The Slatest

Donald Trump Basically Just Said He Should Lose the Litigation With Stormy Daniels

Adult film actress/director Stormy Daniels hosts a Super Bowl party at Sapphire Las Vegas Gentlemen's Club on February 4, 2018 in Las Vegas, Nevada.
Adult film actress/director Stormy Daniels hosts a Super Bowl party at Sapphire Las Vegas Gentlemen’s Club on February 4, 2018 in Las Vegas, Nevada.
Ethan Miller/Getty Images

On Thursday, Donald Trump made his first public comments on an agreement his lawyer Michael Cohen tried to make with adult film performer Stormy Daniels to silence an alleged affair. Trump basically repeated what Cohen and White House press secretary Sarah Sanders have already said: Trump had no idea about Cohen’s attempted $130,000 hush contract with Daniels.

Here are the relevant comments, which Trump made on Air Force One while returning to Washington from a trip to West Virginia:

Q: Mr. President, did you know about the $130,000 payment to Stormy Daniels?

THE PRESIDENT: No. No. What else?

Q: Then why did Michael Cohen make those if there was no truth to her allegations?

THE PRESIDENT: Well, you’ll have to ask Michael Cohen. Michael is my attorney. And you’ll have to ask Michael Cohen.

Q: Do you know where he got the money to make that payment?

THE PRESIDENT: No, I don’t know. No.

Q: Did you ever set up a fund of money that he could draw from?

At this point, the president changed the subject.

Why is it relevant that Trump is denying awareness of a payment made at the height of the campaign that was meant to keep an alleged Shark Week sex affair with an adult film performer secret? Well, Daniels has sued Trump—along with the front company Cohen established to try to set up the agreement—in order to nullify the contract. Whether Trump is a party to the contract is the critical, material question of the suit. Daniels’ attorney has argued that, because Trump never signed it, he’s not a party to it. This would seem to obviously mean that it was never formed.

Now Trump is saying himself for the first time publicly that he did not know about it. Which begs the question: How could he be a party to obligations committed to on his behalf that he didn’t know about?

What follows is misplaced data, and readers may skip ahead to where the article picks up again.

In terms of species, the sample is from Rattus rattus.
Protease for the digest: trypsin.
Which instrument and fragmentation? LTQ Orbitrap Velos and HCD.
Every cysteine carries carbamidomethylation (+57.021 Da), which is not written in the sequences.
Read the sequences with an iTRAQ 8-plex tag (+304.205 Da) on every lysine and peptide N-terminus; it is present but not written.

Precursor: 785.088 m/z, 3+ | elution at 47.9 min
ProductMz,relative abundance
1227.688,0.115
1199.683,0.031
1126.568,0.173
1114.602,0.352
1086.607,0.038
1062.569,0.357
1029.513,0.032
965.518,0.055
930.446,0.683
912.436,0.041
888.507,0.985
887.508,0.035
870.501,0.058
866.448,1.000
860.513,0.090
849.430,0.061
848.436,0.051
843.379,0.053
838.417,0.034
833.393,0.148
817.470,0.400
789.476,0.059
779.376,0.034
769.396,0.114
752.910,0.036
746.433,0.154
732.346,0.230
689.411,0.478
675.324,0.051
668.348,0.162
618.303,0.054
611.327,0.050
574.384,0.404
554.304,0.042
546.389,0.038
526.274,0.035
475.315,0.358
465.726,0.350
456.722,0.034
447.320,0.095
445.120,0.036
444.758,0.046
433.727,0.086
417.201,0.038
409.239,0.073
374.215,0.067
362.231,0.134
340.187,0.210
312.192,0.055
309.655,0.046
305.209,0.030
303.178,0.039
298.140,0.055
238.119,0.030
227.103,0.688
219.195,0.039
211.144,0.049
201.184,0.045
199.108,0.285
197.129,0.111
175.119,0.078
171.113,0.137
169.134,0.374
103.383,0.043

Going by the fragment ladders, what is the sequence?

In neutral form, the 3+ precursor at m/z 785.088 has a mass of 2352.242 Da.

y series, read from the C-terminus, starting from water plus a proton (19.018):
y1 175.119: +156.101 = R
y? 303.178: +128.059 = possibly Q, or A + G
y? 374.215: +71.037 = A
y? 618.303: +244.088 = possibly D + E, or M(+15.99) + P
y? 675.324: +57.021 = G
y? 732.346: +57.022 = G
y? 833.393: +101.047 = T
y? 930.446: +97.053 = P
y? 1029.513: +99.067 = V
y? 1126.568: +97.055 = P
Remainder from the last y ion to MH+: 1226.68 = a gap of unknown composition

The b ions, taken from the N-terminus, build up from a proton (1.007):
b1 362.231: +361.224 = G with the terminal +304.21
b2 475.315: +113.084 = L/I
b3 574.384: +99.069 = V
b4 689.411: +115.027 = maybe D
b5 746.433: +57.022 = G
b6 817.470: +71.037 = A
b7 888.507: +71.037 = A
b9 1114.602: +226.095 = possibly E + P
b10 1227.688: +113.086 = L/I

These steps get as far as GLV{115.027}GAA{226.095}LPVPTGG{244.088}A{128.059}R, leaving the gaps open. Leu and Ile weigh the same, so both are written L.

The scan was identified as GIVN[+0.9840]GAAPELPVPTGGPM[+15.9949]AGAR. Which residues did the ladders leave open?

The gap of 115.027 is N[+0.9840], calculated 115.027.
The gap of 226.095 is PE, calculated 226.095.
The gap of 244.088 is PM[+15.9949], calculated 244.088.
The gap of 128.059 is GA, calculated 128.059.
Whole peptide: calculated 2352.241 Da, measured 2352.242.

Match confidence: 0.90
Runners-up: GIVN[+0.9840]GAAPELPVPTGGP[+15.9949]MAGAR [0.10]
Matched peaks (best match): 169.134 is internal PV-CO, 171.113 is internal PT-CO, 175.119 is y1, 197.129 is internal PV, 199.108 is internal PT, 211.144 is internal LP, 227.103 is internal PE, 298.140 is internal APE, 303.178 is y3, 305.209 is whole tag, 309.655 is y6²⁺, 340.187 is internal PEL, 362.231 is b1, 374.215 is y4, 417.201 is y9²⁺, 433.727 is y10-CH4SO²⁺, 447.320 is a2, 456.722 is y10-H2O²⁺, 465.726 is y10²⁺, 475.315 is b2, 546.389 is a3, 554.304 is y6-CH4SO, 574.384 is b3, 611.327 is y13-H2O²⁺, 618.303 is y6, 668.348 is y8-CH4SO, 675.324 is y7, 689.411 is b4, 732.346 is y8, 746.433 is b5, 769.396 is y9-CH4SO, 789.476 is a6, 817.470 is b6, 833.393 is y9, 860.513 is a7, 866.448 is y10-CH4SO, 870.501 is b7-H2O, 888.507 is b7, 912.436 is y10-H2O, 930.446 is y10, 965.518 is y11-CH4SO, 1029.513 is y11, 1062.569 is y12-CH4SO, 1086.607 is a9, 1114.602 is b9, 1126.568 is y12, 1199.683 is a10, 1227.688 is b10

As I’ve reported before, this is the critical question of the case. The contract is full of language and obligations that only David Dennison, the contract’s pseudonym for Trump, could agree to. If DD, i.e., Trump, never agreed to those material provisions that are the essential components of the contract, then how could the contract have been formed? And why would Daniels be bound to keep silent about her story?

The answer seems to be, it would be impossible.

Meanwhile, though, the lawyer for Cohen’s front company requested earlier this week that the case be moved to arbitration and seemed to argue in a court filing something entirely different from what Trump just said.

“This motion seeks to enforce the arbitration provision in the Settlement Agreement, which was negotiated at arms’ length by the parties’ respective counsel,” attorney Brent Blakely wrote in a motion to the court that is hearing the case. This would seem to argue that DD, i.e., Trump, was a party to the agreement—as the contract language states throughout—negotiated by his lawyer Cohen, and thus he was aware of it. For his part, another of Cohen’s attorneys, David Schwartz, told CBS the opposite last week: that Cohen wasn’t acting as Trump’s attorney in this matter.

Basically, Trump and his apparent representatives are arguing both sides. In public, Trump and his representatives are denying that he knew anything about the agreement. The implication of this argument would be that he is not liable for any potential campaign finance reporting questions around it, or any political or marital fallout. But in court, his lawyer’s shell company’s lawyer is apparently arguing that Trump was a party to it, and so it is a consummated contract, and so the case should still go to arbitration.

“It’s either he chooses to arbitrate, or he says ‘I’m not one of the parties’ and they lose that arbitration agreement and that arbitration settlement,” Georgetown Law professor J. Maria Glover, an expert in arbitration law, told me last week.

“They’re trying to have it both ways,” Glover added. “I don’t in the end think they can.”

Daniels’ attorney Michael Avenatti, meanwhile, has argued that the contract was never consummated and that the judge must rule on this question before sending the entire case to arbitration.

If U.S. District Court Judge James Otero rules that the case indeed should be headed for arbitration, though, then he would be essentially sending it into a black hole hidden from public view.

As Avenatti noted on Twitter on Monday:

From that private conference room, the president’s representatives could confidentially argue whatever side they wanted, no matter what position Trump takes in public. If Judge Otero rules this way, he will be gifting Trump the opportunity to have his cake and eat it too.